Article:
I don’t know why Halloween makes me long for Renaissance fashion. I did a Borgias-inspired gown last year, and I wasn’t entirely satisfied with it – for one thing, it wasn’t very Halloween-y; it was pink and blue. I tried really hard to resist temptation to even make a Halloween costume this year, because I’m really behind on other projects as it is, but I gave in and started on one this week. Here are some preemptive pics of the almost-finished product.
I’ll cover the construction in the next post, but it basically went the same as my costume from last year. The first two pics are before the sleeves went on, and I threw on my Ever After chemise underneath just to see how it looked (it was a tight squeeze, too.) I’ve got some finishing touches to get done tonight – more trim and more pearls on the sleeves – but it’s essentially finished! Not bad for ~3 days of work.
A few pictures to prove that the costume that I’ve mentioned twice now and have not yet posted about actually does exist!
I began this project earlier in the summer and was actually nearly finished with it before I got distracted with other things. my mum wanted to undertake her first 18th century gown and the best way I know to teach is to show, so I made one as well.
and a few mirror shots of the first fully-constructed fitting I did:
the construction was a little peculiar because my mum wanted to be able to wear her gown without stays or all the underpinnings of that era… the solution to that is, build the stays into the gown, a la the previous century. I did it in mine as well even though I have a few pairs of stays. I’m actually really pleased with the fit and the way it looks. it laces up the front and has a placket to hide the lacing. you can see that the underneath peeks out a little; if adding the trim doesn’t help to cover that, I’ll have to put some hooks there.
the bodice is made of two layers of heavy canvas with partial boning; the outer layer is blue taffeta (polyester, but it was on sale for $1.50 a yard, what was I to do?!) and lined in cotton from my mum’s stash with the most adorable pattern of teacups and teapots. not quite period but certainly cute! the skirt is essentially a separate piece and is tacked into the bodice at the waistline to make it “round gown-ish” but I’m not sure exactly what this style of gown would properly be called.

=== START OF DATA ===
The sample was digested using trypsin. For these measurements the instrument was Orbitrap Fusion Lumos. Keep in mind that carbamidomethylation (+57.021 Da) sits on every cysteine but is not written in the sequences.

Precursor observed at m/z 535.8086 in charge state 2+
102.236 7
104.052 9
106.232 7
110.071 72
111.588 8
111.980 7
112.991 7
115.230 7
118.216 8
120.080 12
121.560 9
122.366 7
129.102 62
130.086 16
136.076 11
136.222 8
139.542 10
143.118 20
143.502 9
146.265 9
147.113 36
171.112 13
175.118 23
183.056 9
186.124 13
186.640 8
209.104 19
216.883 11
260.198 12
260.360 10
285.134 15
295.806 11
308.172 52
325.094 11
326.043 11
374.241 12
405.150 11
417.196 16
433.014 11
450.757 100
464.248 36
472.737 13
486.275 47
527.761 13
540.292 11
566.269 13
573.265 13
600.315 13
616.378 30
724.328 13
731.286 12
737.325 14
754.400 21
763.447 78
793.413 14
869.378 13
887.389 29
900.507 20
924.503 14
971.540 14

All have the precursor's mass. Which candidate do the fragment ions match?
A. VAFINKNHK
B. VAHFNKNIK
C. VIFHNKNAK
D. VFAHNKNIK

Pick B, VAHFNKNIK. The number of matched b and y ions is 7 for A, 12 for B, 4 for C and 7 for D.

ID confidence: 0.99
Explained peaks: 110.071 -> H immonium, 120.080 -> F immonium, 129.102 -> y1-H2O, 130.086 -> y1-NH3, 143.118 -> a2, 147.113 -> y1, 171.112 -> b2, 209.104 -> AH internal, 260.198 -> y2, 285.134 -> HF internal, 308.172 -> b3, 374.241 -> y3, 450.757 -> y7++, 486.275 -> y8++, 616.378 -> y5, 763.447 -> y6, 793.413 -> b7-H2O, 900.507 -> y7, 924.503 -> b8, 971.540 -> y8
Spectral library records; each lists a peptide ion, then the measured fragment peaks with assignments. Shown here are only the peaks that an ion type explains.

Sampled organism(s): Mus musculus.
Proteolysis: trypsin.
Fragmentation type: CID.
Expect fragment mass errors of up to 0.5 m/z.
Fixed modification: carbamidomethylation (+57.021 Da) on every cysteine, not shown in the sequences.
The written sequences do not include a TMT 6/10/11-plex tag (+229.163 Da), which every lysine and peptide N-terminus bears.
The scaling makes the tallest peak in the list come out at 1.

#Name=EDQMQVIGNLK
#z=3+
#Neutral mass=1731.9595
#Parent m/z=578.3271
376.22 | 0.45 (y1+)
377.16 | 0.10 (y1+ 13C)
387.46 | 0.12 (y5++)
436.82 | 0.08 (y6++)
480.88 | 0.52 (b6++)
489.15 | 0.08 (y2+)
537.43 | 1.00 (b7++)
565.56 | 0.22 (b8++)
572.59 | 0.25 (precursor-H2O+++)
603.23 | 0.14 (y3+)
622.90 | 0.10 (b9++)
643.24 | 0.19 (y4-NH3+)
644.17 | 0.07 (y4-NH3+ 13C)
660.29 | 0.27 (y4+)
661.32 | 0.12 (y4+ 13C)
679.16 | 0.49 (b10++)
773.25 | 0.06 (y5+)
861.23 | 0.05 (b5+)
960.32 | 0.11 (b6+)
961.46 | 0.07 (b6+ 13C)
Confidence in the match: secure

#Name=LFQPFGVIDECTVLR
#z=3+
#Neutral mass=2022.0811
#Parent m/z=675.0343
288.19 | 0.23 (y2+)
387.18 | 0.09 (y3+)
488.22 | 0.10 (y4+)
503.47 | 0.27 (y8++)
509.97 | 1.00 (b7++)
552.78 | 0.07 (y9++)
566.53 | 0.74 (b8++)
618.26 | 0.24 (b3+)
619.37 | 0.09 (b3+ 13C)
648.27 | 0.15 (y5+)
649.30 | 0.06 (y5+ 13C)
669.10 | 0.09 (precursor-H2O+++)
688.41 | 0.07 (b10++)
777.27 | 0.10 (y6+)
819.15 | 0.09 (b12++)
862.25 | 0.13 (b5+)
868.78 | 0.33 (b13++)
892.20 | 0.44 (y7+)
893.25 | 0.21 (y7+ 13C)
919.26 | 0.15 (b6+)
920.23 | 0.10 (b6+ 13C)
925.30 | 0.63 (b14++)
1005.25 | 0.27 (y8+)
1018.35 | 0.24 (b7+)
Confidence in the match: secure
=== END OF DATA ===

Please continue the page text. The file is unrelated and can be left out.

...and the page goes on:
in my next post I’ll cover the trimming, which I’m working on at this moment, and I’ll maybe have some more pictures of the construction because I’m certain I took a bunch, I just can’t figure out which of my devices they’re on.
I think I mentioned a while back that I was working on a pattern for a 1780’s-style pierrot jacket. I did develop the pattern a couple months ago, and I was just waiting for the right fabric to drop into my lap to start on the real thing – and here it is:
I scored this floor-length half-circle skirt at a thrift store for about two bucks. It’s something like a heavy taffeta – the tag in the skirt declared that it is 50% poly, 20% nylon (what’s the other 30%? no idea!) and also that it retailed for $158 at wherever it was bought – huh! the color is just lovely, and ranges from bright teal to dark teal with flashes of hot pink and purple. I had no choice but to dub it peacock!
I generally don’t sew during my work week, but I really felt like starting on this project, so I’ve just been working for fifteen minutes or a half hour each day on it. you’d be surprised how quickly something comes together with just that much sewing.
this was my rough pattern.
cutting the pieces of the lining, which is a medium-weight white cotton with a striped pattern. I know it’s hard to see what’s going on in this pictures, but there are five pieces to the pattern – bodice back, bodice front, zone front piece, shoulder strap, and collar.
I cut all my pieces out except the bodice back, which I wanted to pleat on my dress form. I studied a few different looks and had decided that the one I wanted for my jacket was back pleats going into a little ruffled tail, as opposed to the tail being a separate pattern piece. I pleated it the same way I did my emerald gown way back, only a little less crookedly!
stitching down pleats. I took my time doing this – sewed one or two pleats at a time, over the course of about three days.
all my pleats!
I pinned my back lining over the pleated back piece to make sure they were all lined up properly before cutting the back into shape. there is no lining piece for the tail because I planned on just hemming it; I thought the weight of a lining might disrupt the nice ruffled look of it.
next, I lined the zone front pieces. I pinned these to the bodice fronts and from there on, treated the two pieces as one.
the bodice stitched together. it’s starting to look like an actual thing, right?
at this point, I threw on my stays to do a fit check of the bodice… only to find it was quite a bit too big. so I had to take it apart at the sides, and move the bodice fronts in about an inch, as well as cut away about an inch from the neckline because it was too high. I always seem to overestimate how much room I need in the chest… I blame this on the fact that I had to spend years always adding inches to the chest area whenever I sewed.
as of right now, the lining has been assembled and is ready to be attached. then I have to draft a sleeve pattern, attach sleeves and the collar, and then finish the front of the bodice, which will close with hooks and eyes but have buttons going down the front. my next post will (hopefully) cover all that, providing I can keep up the pace I’ve been working at.